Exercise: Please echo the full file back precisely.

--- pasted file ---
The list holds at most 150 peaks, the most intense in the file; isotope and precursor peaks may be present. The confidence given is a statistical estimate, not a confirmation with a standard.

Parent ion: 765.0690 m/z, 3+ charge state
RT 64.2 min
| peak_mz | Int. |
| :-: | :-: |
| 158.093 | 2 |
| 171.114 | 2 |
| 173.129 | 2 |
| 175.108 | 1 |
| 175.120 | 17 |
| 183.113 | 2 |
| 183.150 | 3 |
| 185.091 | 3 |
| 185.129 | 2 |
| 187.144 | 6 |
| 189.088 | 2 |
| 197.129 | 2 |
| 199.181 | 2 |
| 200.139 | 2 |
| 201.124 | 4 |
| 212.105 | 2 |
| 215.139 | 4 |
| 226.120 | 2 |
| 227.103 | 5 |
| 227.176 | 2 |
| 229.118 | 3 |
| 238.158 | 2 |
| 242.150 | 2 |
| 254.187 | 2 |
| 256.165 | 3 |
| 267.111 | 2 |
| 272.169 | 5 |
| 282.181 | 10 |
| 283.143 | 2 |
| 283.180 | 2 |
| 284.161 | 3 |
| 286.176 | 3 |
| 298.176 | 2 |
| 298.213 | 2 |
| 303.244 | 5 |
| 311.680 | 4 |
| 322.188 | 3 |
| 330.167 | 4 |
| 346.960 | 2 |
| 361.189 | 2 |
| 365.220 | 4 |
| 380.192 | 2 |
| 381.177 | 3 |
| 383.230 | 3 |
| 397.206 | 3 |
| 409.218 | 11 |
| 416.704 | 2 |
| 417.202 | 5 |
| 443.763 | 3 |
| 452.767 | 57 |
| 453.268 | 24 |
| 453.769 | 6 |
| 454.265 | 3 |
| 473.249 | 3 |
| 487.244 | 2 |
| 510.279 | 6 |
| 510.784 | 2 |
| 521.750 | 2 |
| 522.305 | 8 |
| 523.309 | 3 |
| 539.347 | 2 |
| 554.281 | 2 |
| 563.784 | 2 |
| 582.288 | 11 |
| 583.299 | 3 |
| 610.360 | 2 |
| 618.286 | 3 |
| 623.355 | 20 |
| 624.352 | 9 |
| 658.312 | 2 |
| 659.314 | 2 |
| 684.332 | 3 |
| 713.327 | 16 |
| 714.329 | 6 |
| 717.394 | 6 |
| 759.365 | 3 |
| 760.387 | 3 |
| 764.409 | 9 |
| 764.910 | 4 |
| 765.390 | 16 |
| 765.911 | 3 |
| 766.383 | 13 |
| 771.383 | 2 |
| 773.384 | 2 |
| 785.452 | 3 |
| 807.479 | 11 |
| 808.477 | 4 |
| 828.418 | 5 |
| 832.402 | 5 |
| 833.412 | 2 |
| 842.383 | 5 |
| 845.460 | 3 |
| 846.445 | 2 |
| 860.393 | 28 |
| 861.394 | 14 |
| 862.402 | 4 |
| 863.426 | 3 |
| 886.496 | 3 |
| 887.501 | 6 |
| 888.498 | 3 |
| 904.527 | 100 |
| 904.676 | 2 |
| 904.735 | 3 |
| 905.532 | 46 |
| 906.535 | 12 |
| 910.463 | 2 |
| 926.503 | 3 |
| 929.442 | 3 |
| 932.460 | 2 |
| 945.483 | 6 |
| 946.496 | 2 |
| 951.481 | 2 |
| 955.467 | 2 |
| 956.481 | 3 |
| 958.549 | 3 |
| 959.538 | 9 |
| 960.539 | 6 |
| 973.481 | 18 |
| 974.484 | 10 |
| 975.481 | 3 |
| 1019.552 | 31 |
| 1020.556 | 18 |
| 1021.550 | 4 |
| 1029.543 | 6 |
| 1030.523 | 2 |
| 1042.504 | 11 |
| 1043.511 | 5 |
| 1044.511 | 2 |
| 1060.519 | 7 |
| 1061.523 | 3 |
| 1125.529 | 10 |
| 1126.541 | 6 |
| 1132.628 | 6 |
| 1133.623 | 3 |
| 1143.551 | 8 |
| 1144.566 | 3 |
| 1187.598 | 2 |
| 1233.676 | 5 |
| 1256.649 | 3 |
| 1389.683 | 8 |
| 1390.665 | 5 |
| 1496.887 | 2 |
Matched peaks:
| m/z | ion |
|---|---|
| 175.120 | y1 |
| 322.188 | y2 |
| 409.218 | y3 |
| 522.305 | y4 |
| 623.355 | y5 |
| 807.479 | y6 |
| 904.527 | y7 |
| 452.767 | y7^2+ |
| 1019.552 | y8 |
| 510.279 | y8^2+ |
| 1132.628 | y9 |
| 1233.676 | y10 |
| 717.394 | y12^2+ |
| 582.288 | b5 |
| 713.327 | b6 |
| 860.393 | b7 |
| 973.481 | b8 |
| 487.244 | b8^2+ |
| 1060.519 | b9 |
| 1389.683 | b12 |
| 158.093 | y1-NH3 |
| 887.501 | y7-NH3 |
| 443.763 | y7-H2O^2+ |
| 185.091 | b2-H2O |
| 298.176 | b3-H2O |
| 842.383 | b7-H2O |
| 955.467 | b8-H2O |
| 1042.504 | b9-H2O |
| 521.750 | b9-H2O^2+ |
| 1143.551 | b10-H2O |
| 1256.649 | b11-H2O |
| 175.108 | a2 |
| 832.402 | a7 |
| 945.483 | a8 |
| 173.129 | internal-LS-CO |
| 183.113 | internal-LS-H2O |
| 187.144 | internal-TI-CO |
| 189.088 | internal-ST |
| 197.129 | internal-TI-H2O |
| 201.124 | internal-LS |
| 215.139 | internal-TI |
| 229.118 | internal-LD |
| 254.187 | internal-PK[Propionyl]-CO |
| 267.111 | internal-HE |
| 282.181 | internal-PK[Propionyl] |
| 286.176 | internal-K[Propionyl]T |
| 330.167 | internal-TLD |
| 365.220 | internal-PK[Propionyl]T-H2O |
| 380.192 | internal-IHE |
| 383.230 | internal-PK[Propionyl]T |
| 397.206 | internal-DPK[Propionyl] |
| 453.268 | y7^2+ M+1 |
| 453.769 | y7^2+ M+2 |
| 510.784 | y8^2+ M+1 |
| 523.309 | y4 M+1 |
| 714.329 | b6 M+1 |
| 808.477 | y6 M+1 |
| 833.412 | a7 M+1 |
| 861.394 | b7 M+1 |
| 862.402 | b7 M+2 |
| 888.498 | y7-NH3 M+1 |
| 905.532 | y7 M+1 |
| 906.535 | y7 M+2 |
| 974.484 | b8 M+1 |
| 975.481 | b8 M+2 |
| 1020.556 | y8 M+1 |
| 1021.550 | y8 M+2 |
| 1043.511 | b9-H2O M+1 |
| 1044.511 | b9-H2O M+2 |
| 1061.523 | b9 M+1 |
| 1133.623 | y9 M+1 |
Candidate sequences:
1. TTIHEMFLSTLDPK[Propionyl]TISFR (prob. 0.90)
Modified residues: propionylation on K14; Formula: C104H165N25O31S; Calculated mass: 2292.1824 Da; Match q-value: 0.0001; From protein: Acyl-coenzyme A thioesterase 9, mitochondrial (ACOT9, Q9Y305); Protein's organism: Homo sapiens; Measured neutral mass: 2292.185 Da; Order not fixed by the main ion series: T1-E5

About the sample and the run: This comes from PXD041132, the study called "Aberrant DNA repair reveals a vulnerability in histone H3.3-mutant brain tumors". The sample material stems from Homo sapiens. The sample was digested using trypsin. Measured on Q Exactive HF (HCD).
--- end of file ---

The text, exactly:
The list holds at most 150 peaks, the most intense in the file; isotope and precursor peaks may be present. The confidence given is a statistical estimate, not a confirmation with a standard.

Parent ion: 765.0690 m/z, 3+ charge state
RT 64.2 min
| peak_mz | Int. |
| :-: | :-: |
| 158.093 | 2 |
| 171.114 | 2 |
| 173.129 | 2 |
| 175.108 | 1 |
| 175.120 | 17 |
| 183.113 | 2 |
| 183.150 | 3 |
| 185.091 | 3 |
| 185.129 | 2 |
| 187.144 | 6 |
| 189.088 | 2 |
| 197.129 | 2 |
| 199.181 | 2 |
| 200.139 | 2 |
| 201.124 | 4 |
| 212.105 | 2 |
| 215.139 | 4 |
| 226.120 | 2 |
| 227.103 | 5 |
| 227.176 | 2 |
| 229.118 | 3 |
| 238.158 | 2 |
| 242.150 | 2 |
| 254.187 | 2 |
| 256.165 | 3 |
| 267.111 | 2 |
| 272.169 | 5 |
| 282.181 | 10 |
| 283.143 | 2 |
| 283.180 | 2 |
| 284.161 | 3 |
| 286.176 | 3 |
| 298.176 | 2 |
| 298.213 | 2 |
| 303.244 | 5 |
| 311.680 | 4 |
| 322.188 | 3 |
| 330.167 | 4 |
| 346.960 | 2 |
| 361.189 | 2 |
| 365.220 | 4 |
| 380.192 | 2 |
| 381.177 | 3 |
| 383.230 | 3 |
| 397.206 | 3 |
| 409.218 | 11 |
| 416.704 | 2 |
| 417.202 | 5 |
| 443.763 | 3 |
| 452.767 | 57 |
| 453.268 | 24 |
| 453.769 | 6 |
| 454.265 | 3 |
| 473.249 | 3 |
| 487.244 | 2 |
| 510.279 | 6 |
| 510.784 | 2 |
| 521.750 | 2 |
| 522.305 | 8 |
| 523.309 | 3 |
| 539.347 | 2 |
| 554.281 | 2 |
| 563.784 | 2 |
| 582.288 | 11 |
| 583.299 | 3 |
| 610.360 | 2 |
| 618.286 | 3 |
| 623.355 | 20 |
| 624.352 | 9 |
| 658.312 | 2 |
| 659.314 | 2 |
| 684.332 | 3 |
| 713.327 | 16 |
| 714.329 | 6 |
| 717.394 | 6 |
| 759.365 | 3 |
| 760.387 | 3 |
| 764.409 | 9 |
| 764.910 | 4 |
| 765.390 | 16 |
| 765.911 | 3 |
| 766.383 | 13 |
| 771.383 | 2 |
| 773.384 | 2 |
| 785.452 | 3 |
| 807.479 | 11 |
| 808.477 | 4 |
| 828.418 | 5 |
| 832.402 | 5 |
| 833.412 | 2 |
| 842.383 | 5 |
| 845.460 | 3 |
| 846.445 | 2 |
| 860.393 | 28 |
| 861.394 | 14 |
| 862.402 | 4 |
| 863.426 | 3 |
| 886.496 | 3 |
| 887.501 | 6 |
| 888.498 | 3 |
| 904.527 | 100 |
| 904.676 | 2 |
| 904.735 | 3 |
| 905.532 | 46 |
| 906.535 | 12 |
| 910.463 | 2 |
| 926.503 | 3 |
| 929.442 | 3 |
| 932.460 | 2 |
| 945.483 | 6 |
| 946.496 | 2 |
| 951.481 | 2 |
| 955.467 | 2 |
| 956.481 | 3 |
| 958.549 | 3 |
| 959.538 | 9 |
| 960.539 | 6 |
| 973.481 | 18 |
| 974.484 | 10 |
| 975.481 | 3 |
| 1019.552 | 31 |
| 1020.556 | 18 |
| 1021.550 | 4 |
| 1029.543 | 6 |
| 1030.523 | 2 |
| 1042.504 | 11 |
| 1043.511 | 5 |
| 1044.511 | 2 |
| 1060.519 | 7 |
| 1061.523 | 3 |
| 1125.529 | 10 |
| 1126.541 | 6 |
| 1132.628 | 6 |
| 1133.623 | 3 |
| 1143.551 | 8 |
| 1144.566 | 3 |
| 1187.598 | 2 |
| 1233.676 | 5 |
| 1256.649 | 3 |
| 1389.683 | 8 |
| 1390.665 | 5 |
| 1496.887 | 2 |
Matched peaks:
| m/z | ion |
|---|---|
| 175.120 | y1 |
| 322.188 | y2 |
| 409.218 | y3 |
| 522.305 | y4 |
| 623.355 | y5 |
| 807.479 | y6 |
| 904.527 | y7 |
| 452.767 | y7^2+ |
| 1019.552 | y8 |
| 510.279 | y8^2+ |
| 1132.628 | y9 |
| 1233.676 | y10 |
| 717.394 | y12^2+ |
| 582.288 | b5 |
| 713.327 | b6 |
| 860.393 | b7 |
| 973.481 | b8 |
| 487.244 | b8^2+ |
| 1060.519 | b9 |
| 1389.683 | b12 |
| 158.093 | y1-NH3 |
| 887.501 | y7-NH3 |
| 443.763 | y7-H2O^2+ |
| 185.091 | b2-H2O |
| 298.176 | b3-H2O |
| 842.383 | b7-H2O |
| 955.467 | b8-H2O |
| 1042.504 | b9-H2O |
| 521.750 | b9-H2O^2+ |
| 1143.551 | b10-H2O |
| 1256.649 | b11-H2O |
| 175.108 | a2 |
| 832.402 | a7 |
| 945.483 | a8 |
| 173.129 | internal-LS-CO |
| 183.113 | internal-LS-H2O |
| 187.144 | internal-TI-CO |
| 189.088 | internal-ST |
| 197.129 | internal-TI-H2O |
| 201.124 | internal-LS |
| 215.139 | internal-TI |
| 229.118 | internal-LD |
| 254.187 | internal-PK[Propionyl]-CO |
| 267.111 | internal-HE |
| 282.181 | internal-PK[Propionyl] |
| 286.176 | internal-K[Propionyl]T |
| 330.167 | internal-TLD |
| 365.220 | internal-PK[Propionyl]T-H2O |
| 380.192 | internal-IHE |
| 383.230 | internal-PK[Propionyl]T |
| 397.206 | internal-DPK[Propionyl] |
| 453.268 | y7^2+ M+1 |
| 453.769 | y7^2+ M+2 |
| 510.784 | y8^2+ M+1 |
| 523.309 | y4 M+1 |
| 714.329 | b6 M+1 |
| 808.477 | y6 M+1 |
| 833.412 | a7 M+1 |
| 861.394 | b7 M+1 |
| 862.402 | b7 M+2 |
| 888.498 | y7-NH3 M+1 |
| 905.532 | y7 M+1 |
| 906.535 | y7 M+2 |
| 974.484 | b8 M+1 |
| 975.481 | b8 M+2 |
| 1020.556 | y8 M+1 |
| 1021.550 | y8 M+2 |
| 1043.511 | b9-H2O M+1 |
| 1044.511 | b9-H2O M+2 |
| 1061.523 | b9 M+1 |
| 1133.623 | y9 M+1 |
Candidate sequences:
1. TTIHEMFLSTLDPK[Propionyl]TISFR (prob. 0.90)
Modified residues: propionylation on K14; Formula: C104H165N25O31S; Calculated mass: 2292.1824 Da; Match q-value: 0.0001; From protein: Acyl-coenzyme A thioesterase 9, mitochondrial (ACOT9, Q9Y305); Protein's organism: Homo sapiens; Measured neutral mass: 2292.185 Da; Order not fixed by the main ion series: T1-E5

About the sample and the run: This comes from PXD041132, the study called "Aberrant DNA repair reveals a vulnerability in histone H3.3-mutant brain tumors". The sample material stems from Homo sapiens. The sample was digested using trypsin. Measured on Q Exactive HF (HCD).